My boyfriend and I were all set to travel to Nepal and hike the Himalayas when a week before our departure, the earthquake hit. We were devastated for the people of Nepal and all their rich history that now lay in ruins. We wavered if maybe we should still go to try and help, until our government issued a red travel advisory and our flights were canceled and being refunded.
Determined to still make the most of our vacation time, we had to act quickly. We spent one day going around the world trying to find a destination that suited the warm climate we had bought gear for, a country that required similar (expensive!) travel shots, and a place that didn’t require a visa. We discovered Turkey while looking through some G travel tours that were unfortunately standby only. Turkey was always on my travel list, mainly because I had heard that Istanbul was an amazing city to visit, but I knew very little about the country in general. We were immediately intrigued by what Turkey had to offer – a fascinating history, varied landscapes and cities and also lots adventure. I managed to plan the first week of our trip before we left and had a general idea of where we would end up for the second week. I felt very thankful for my past experience as a TV travel coordinator, booking last minute trips under pressure is my forte!
Before we knew it we were off! We flew Air Canada to London and then connected with Turkish Airlines to Istanbul. I have to say I was really impressed by Turkish Airlines, the service was four star. There was also a chef on board who served us delicious local food, and they offered free booze to boot! We arrived in Istanbul at 7AM, and though the city was very quiet so early in the morning, I immediately felt at ease. Transit from the airport to the Sultanahmet district was straightforward, and we were able to walk to our hotel from the tram stop. My review of the Ahmet Efendi Evi is on Trip Advisor. For the most part I found all the hotels we stayed in during our trip to be small, but charming, with very helpful and friendly owners, and this one was no exception.
We headed right to Sultanahmet Park that lies between two of Istanbul’s most prized landmarks: the Blue Mosque and Aya Sofya. Our early arrival was a blessing as we managed to snap some really nice photos before crowds of tourists started piling in.
We decided to head to Aya Sofya first, and this turned out to be a wise choice as we avoided long lines later in the day. Aya Sofya was commissioned by the Byzantine emperor Justinian, was then consecrated as a church in 537, converted to a mosque in 1453 and finally declared as a museum in 1935. Much of Turkey’s history reads like this – establishments and cities being taken over by different empires or religions.
We walked through these impressive Imperial Doors and into the building’s main space. I was taken back by the sheer grandeur of the Aya Sofya. I’ve been to churches in France and Italy but this one was so different and beautiful.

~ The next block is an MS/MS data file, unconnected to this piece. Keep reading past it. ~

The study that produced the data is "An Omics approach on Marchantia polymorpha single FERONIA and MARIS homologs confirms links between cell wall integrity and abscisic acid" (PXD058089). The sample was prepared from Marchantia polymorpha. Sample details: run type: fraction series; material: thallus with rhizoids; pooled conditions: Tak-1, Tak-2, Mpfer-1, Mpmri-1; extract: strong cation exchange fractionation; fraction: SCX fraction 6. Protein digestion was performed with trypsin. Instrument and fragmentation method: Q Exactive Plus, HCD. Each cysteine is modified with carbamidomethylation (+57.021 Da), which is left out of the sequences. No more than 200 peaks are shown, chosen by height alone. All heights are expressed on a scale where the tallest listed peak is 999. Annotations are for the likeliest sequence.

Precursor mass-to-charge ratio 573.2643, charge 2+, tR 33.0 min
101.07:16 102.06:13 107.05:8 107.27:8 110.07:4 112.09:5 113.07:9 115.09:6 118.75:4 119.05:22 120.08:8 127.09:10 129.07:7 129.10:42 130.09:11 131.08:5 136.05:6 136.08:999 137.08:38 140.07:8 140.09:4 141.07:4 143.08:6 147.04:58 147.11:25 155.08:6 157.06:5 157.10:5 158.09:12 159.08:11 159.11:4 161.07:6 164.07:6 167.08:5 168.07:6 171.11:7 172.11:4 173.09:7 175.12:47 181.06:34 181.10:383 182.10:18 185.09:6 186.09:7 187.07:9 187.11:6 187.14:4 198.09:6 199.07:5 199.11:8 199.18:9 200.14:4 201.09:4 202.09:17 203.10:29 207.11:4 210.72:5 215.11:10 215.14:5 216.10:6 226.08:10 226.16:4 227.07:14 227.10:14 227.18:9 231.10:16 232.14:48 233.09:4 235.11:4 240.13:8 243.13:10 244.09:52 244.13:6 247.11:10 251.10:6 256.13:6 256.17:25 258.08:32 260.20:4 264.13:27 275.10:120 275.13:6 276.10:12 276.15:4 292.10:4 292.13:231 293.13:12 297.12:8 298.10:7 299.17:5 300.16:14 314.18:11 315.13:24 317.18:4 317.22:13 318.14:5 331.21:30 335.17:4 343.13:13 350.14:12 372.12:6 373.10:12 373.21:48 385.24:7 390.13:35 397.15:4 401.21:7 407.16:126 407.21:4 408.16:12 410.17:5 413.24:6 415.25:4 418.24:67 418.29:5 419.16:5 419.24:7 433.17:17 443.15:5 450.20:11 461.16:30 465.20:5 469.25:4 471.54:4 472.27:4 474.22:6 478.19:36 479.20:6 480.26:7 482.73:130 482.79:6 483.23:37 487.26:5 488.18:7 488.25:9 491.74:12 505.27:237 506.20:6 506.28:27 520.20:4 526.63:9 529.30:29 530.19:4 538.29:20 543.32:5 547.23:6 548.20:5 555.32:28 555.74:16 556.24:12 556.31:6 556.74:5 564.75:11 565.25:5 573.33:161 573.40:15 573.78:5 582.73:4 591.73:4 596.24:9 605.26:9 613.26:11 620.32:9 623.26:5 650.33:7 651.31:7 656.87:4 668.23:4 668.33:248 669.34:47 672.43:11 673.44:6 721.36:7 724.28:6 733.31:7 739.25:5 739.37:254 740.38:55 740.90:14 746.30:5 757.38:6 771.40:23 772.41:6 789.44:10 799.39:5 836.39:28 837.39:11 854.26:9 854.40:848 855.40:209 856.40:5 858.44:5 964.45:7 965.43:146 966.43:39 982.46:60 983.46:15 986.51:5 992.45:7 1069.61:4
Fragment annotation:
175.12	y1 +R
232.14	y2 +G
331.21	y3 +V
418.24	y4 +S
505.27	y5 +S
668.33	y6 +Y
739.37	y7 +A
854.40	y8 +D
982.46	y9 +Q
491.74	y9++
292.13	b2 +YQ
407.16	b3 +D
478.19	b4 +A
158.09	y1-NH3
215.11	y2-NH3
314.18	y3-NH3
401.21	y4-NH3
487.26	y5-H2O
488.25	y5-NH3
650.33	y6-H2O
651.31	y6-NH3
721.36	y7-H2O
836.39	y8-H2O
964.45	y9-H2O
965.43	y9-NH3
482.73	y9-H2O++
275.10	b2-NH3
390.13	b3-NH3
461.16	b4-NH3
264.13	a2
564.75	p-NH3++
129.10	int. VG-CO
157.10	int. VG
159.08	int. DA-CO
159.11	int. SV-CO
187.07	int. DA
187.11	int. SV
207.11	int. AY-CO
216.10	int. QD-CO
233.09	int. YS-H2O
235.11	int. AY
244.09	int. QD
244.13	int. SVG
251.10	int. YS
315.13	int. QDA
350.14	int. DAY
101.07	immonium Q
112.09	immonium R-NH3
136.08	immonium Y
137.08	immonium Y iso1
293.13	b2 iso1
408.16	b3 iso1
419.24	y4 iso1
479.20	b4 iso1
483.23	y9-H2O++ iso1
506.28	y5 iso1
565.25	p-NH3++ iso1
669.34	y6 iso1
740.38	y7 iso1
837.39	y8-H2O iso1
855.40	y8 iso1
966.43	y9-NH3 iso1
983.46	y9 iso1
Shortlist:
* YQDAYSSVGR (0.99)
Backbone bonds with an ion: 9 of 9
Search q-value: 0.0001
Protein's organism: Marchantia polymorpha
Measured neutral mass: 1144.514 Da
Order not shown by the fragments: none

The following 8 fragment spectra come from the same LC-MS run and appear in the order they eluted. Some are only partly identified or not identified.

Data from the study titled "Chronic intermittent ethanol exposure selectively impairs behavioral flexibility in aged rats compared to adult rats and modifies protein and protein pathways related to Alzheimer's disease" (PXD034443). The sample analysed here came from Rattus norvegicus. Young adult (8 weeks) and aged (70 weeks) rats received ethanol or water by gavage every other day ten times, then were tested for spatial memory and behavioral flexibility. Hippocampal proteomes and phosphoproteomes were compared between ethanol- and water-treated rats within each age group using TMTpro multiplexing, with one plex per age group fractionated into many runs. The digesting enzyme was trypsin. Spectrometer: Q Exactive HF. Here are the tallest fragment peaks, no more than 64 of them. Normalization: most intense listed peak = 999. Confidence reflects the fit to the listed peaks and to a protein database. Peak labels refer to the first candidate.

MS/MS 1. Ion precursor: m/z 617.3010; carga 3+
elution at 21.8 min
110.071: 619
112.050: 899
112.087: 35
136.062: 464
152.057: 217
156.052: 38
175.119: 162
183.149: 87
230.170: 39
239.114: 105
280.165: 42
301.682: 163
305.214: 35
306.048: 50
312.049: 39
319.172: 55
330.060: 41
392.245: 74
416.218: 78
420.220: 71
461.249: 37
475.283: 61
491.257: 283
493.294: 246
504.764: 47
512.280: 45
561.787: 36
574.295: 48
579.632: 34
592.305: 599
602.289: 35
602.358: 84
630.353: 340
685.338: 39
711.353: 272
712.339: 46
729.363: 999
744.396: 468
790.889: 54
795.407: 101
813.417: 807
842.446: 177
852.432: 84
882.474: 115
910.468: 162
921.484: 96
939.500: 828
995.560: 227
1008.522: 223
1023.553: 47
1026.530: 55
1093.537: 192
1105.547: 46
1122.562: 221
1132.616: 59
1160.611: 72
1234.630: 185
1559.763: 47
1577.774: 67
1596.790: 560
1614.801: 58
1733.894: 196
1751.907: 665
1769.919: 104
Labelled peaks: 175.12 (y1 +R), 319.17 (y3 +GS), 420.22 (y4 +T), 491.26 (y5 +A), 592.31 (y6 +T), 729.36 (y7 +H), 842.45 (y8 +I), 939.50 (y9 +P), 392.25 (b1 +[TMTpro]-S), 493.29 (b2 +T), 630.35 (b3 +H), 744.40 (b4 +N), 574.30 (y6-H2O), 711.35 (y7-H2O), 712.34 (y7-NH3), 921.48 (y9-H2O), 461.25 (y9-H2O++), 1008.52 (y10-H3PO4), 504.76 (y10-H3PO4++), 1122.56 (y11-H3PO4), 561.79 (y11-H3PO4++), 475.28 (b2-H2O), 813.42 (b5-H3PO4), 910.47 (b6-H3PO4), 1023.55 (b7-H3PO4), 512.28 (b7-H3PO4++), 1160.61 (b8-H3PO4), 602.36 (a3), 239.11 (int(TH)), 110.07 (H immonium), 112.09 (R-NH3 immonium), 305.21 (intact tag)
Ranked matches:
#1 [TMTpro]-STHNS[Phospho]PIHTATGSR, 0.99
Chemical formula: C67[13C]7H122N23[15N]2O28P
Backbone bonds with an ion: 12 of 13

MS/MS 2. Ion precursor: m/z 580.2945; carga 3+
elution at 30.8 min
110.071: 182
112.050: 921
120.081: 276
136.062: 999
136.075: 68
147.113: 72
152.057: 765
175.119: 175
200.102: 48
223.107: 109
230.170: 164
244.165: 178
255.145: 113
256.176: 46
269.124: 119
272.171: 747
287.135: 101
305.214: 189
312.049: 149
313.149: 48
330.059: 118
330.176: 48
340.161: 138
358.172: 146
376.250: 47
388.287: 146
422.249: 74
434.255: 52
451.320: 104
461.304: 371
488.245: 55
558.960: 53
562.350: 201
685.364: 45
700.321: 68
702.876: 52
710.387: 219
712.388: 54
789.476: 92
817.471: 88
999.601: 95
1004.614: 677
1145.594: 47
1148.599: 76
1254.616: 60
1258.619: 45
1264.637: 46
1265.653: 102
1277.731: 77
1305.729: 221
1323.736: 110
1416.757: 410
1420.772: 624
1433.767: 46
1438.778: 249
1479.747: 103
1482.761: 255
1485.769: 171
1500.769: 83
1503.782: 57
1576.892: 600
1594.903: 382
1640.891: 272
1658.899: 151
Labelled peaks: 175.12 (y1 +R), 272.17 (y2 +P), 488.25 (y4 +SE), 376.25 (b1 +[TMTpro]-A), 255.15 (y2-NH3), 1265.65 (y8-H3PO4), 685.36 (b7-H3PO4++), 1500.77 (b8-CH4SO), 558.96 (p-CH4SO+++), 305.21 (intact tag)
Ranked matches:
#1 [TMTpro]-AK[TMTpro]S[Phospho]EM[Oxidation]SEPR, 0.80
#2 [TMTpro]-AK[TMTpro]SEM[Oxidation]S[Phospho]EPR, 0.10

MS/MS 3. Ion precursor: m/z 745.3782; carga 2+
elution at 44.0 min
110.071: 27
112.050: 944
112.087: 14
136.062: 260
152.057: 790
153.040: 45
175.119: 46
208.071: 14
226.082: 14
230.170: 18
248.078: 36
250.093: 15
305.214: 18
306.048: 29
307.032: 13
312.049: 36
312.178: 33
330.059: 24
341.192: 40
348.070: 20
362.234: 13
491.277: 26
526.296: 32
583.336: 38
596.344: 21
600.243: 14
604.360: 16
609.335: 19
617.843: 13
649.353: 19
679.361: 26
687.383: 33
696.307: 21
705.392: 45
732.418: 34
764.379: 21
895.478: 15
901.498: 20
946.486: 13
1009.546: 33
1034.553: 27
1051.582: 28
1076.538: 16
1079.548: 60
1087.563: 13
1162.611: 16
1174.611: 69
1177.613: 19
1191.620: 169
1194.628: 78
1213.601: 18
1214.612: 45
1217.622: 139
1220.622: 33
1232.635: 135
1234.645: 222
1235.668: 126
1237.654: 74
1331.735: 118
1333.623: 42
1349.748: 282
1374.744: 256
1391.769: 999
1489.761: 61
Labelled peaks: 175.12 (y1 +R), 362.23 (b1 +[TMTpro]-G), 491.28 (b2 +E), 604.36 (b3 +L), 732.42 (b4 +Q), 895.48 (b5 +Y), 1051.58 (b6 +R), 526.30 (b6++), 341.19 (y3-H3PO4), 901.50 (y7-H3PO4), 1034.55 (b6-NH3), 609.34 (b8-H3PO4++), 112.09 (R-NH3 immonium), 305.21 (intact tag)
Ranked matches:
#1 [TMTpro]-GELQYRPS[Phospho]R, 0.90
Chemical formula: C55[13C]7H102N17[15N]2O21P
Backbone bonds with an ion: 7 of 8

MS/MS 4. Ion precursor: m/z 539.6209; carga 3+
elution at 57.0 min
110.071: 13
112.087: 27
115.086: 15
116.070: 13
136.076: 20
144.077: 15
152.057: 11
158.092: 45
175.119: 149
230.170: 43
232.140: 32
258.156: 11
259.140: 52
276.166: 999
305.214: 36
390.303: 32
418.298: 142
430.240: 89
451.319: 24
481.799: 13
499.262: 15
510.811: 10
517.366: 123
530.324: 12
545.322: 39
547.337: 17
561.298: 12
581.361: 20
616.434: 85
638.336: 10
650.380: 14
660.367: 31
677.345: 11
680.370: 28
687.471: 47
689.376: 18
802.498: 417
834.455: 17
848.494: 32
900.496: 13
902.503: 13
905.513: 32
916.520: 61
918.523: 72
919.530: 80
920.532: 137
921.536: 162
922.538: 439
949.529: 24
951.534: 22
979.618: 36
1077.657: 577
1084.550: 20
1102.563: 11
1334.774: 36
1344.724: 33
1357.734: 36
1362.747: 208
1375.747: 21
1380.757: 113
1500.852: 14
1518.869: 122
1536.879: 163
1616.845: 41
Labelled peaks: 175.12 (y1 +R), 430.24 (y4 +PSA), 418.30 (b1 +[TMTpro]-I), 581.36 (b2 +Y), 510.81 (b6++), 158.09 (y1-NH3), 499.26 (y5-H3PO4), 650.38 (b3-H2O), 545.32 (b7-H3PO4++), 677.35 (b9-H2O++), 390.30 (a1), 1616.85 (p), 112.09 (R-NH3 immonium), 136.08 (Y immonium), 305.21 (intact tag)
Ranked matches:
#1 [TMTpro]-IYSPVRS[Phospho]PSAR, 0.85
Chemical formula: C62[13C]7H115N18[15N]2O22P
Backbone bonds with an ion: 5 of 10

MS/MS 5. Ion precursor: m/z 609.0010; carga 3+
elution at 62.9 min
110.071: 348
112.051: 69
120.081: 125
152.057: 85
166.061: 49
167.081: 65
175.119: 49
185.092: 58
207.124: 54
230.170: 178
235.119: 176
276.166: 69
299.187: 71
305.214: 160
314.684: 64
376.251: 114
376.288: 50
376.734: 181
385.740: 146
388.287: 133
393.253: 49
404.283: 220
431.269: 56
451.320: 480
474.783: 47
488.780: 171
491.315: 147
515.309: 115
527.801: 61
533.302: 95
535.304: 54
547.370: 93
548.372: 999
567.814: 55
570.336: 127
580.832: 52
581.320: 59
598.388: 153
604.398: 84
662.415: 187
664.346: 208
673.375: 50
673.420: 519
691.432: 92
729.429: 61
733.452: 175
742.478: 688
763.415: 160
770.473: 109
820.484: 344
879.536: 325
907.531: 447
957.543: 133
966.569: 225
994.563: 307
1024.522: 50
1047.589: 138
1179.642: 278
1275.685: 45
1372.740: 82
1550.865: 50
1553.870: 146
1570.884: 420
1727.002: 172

Gorgeous, massive, low hanging chandeliers lit the huge space, the walls were filled with Ottoman details, Christian mosaics and impressive domes and archways.
Most prominent were the Ottoman Medallions that hung around the space. These large medallions are inscribed with gilt Arabic letters that spell the names of God (Allah), Mohammed and early caliphs Abu Bakr and Ali.
Looking down from the upstairs gallery, you can get a sense of the magnitude of Aya Sofya. The massive chandeliers from the first floor look so tiny from above! High in the top corner you can still see the Seraph figure – one of four – that were originally mosaics, but were recreated as frescoes after being damaged during the Latin occupation between the years of 1204-1261.
One thing I miss about Turkey is pointing out every cat that crosses my path! The country is filled with wild felines, which helped to distract me (a bit) from missing my own kitties back home. Below is a black cat just like mine, taking a quiet moment to clean himself. I love how I captured the light at this moment.
Then there was the food. Turkey jumped to the top of my list for favourite travel food (behind Japan, but tied with Italy). For our first lunch we had juicy kebabs – a beef kofte wrapped in eggplant and a lamb kofta with pistachios. I loved both, and swore then and there that I would consume nothing but kebobs for the next two weeks. This vow didn’t last long however, as Turkey had so much amazing food to offer!
In the afternoon we bit the bullet and stood in a long line to check out the Basilica Cistern, a creepy, never-ending subterranean structure also commissioned by Emperor Justinian. Built in 552 it is Istanbul’s largest surviving Byzantine cistern and is constructed using 336 columns.
Cavernous and atmospheric, we took our time trying to capture the endless rows of columns. I could help but think what a perfect set this would be to shoot a horror film! Something like The Descent meets Dark Water. The possibilities are endless!
Many of these columns were salvaged from ruined temples, like this Medusa capital below.
For our first dinner in Turkey, we took the Lonely Planet recommendation for the Ahirkapi Balikcisi fish house. Conveniently located right beside our hotel, this small, unassuming restaurant was a neighbourhood gem. From the bread, to the eggplant to the fish – everything was so fresh and simple, my mouth waters now thinking of that meal. We also discovered the popular Turkish drink, Raki. Mixed with water, this light, anise-flavoured, unsweetened drink is similar to Ouzo or Sambuca – but much more addictive because, as we quickly discovered, it pairs well with everything!